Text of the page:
Awhile back I came across these sentences in a long essay, The Dictatorship of the Present, by John Michael Colon, and was shocked at how accurate they felt. I’m an outsider to academia, I’m going to let other folks who are not me see if they want to take on the whole essay, all I am saying is what I quote here felt like saying it’s wet when it’s raining, i.e. accurate, true, descriptive. I’m annoyed to be citing two dudes here, I try to cite women generally but I use screenshots from my phone like an extension of my sketchbook sand there these were these two pieces of language that seemed to connect.
“In short, everything I was surrounded by and everything I experienced seemed to be brainwashing me into believing a single truth: things had always been like this; they would go on like this; and they would be like this forever. It hardly mattered that none of it made sense, that books existed that suggested we lived in history, and that history clearly presented alternatives. The past was something that belonged to artists and professors and other useless undesirables, and the future was to be an endless dictatorship of the present—a sprawling, flavorless, thoughtless capitalist eternity which deserved to persist because it was both the best of all possible worlds and the only one.”
He also writes:
“The stories we tell each other fundamentally shape our social world. I can’t overstate the centrality of this particular story to our cultural ideas about revolution and thus socialism.”
Last week I was trying to read this essay The Year in Struggles by Joshua Clover and the following jumped out at me:
“Kentucky’s Harlan County was once site of a war between the coal barons’ gun thugs and heroic miners (and their families and comrades), lasting by one measure from 1931–39. Eight decades after its end, a new conflict begins with the coal leviathan Blackjewel LLC declaring bankruptcy and ducking out on weeks of back pay. Wage demands are the very soul of production struggles, of the strike. “I’d like to get paid, get the money that we’ve earned,” summarizes one worker; it’s as simple as that.
Except it isn’t. As of July 2019 he is an ex-worker, one of many. Without a workplace to strike, the unemployed miners take the only reasonable step available: they place themselves on the railroad tracks and decline to move, preventing the last shipments of Blackjewel coal from making it to market. The scene is in its habits and sociology a worker’s movement to its core, with long-time veterans sharing union songs and tales of previous struggles in Bloody Harlan. But the past must change in the present. The form through which this oldest of production demands, pay us you motherfuckers, can be realized in this moment is beyond production, pure circulation struggle. It’s a moment of synthesis. But synthesis is not frozen in time; it always has a direction to it. This is how things are going.”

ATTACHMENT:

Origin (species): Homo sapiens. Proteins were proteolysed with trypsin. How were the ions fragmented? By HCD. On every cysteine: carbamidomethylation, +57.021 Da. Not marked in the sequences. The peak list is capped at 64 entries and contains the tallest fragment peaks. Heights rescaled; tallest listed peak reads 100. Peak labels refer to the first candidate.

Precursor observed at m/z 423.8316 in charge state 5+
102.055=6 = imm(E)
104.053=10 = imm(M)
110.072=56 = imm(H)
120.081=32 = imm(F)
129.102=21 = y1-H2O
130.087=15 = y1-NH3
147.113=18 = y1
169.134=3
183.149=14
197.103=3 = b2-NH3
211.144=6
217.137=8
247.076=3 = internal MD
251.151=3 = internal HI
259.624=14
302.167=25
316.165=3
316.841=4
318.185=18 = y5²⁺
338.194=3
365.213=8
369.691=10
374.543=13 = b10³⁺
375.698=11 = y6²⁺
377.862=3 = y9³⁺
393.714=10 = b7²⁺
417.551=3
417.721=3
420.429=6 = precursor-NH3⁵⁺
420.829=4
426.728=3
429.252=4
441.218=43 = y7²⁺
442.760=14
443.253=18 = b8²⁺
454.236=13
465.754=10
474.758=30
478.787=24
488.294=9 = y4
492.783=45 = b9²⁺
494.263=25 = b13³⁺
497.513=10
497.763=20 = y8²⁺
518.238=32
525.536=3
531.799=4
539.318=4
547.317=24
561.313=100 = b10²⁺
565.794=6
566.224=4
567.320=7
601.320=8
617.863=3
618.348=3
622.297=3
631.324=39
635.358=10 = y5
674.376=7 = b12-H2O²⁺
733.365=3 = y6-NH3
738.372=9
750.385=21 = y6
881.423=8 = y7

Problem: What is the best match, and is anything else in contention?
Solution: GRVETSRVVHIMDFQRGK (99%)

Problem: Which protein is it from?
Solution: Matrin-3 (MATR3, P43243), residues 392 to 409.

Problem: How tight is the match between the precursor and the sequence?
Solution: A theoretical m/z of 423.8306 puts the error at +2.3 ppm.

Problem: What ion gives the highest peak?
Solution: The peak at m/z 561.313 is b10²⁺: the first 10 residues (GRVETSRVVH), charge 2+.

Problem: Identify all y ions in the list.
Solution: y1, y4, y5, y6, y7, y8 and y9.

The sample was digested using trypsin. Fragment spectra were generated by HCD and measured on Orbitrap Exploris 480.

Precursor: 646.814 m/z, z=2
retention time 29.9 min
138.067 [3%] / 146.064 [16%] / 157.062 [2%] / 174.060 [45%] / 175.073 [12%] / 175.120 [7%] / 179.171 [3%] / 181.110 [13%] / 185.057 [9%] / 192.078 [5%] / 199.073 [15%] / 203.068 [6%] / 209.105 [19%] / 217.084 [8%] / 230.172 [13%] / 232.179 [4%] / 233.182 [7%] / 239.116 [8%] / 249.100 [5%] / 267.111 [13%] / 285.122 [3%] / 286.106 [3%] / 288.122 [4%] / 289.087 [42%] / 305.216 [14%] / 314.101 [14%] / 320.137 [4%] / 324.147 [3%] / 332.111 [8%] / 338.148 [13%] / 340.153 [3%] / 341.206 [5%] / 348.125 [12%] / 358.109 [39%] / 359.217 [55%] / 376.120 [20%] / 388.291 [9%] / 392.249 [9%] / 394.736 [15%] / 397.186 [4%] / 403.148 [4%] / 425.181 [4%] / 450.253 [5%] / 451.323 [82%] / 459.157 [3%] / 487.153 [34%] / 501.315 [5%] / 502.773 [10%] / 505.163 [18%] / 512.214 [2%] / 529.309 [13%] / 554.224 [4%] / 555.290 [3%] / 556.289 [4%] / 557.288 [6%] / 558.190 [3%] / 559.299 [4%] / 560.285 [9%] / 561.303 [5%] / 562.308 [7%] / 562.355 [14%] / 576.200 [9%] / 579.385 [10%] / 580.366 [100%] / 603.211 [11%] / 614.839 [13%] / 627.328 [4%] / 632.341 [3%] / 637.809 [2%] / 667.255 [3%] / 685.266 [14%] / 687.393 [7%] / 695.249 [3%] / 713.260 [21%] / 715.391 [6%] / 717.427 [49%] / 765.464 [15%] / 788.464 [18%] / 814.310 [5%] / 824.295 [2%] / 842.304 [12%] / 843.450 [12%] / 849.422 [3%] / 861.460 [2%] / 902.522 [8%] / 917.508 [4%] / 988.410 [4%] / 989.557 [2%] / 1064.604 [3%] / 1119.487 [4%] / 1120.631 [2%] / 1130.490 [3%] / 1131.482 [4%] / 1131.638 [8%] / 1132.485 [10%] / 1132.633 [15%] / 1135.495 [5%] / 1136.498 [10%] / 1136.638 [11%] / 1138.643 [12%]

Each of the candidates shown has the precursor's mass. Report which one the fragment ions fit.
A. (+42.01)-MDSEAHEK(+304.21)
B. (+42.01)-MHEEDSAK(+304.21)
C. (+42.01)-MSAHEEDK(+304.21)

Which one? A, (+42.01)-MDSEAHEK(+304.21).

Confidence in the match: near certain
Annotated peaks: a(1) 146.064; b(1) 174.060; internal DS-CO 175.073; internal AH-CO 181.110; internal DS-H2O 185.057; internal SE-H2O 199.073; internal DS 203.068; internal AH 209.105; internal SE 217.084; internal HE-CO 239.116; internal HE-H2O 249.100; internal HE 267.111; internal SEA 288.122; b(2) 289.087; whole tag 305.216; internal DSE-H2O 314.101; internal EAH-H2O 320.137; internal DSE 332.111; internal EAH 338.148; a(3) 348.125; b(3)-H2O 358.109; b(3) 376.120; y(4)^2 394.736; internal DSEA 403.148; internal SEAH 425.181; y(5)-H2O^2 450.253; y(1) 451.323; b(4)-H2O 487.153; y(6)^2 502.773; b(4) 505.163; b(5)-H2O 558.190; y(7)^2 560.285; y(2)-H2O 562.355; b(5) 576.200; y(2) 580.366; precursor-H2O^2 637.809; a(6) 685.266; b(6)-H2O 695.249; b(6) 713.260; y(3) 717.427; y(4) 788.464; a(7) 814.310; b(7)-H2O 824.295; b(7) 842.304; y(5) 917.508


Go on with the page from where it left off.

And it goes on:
Anyway, as a layperson sometimes I find words or phrases here or there and I’m glad to learn them not as jargon but simply to have a way of describing, articulating something I know to be real. I learned “habitus” that way, and somewhere in the mid 2000s I heard about “theory of surplus bodies” and I am thinking about that one alot these past few weeks.
A friend who lived on her boat told me about the woman she knew who had worked as a cleaner at the docks for decades, finally managing to buy a wrecked boat, who wanted to fix it up and sail it away to someplace warm. She told me her friend had some interesting ideas, that she believed the rich didn’t need the poor anymore for anything but maybe their organs. I don’t know what happened with her, I hope she fixed up the boat and left like Pirate Jenny but in reverse.
I am thinking about that alot as well these past couple of weeks. What she believed about the shape of the world as it was becoming.
Can you describe what you think you’re seeing? Has anyone been able to? What are we in the middle, the end, or the beginning of? What can we see?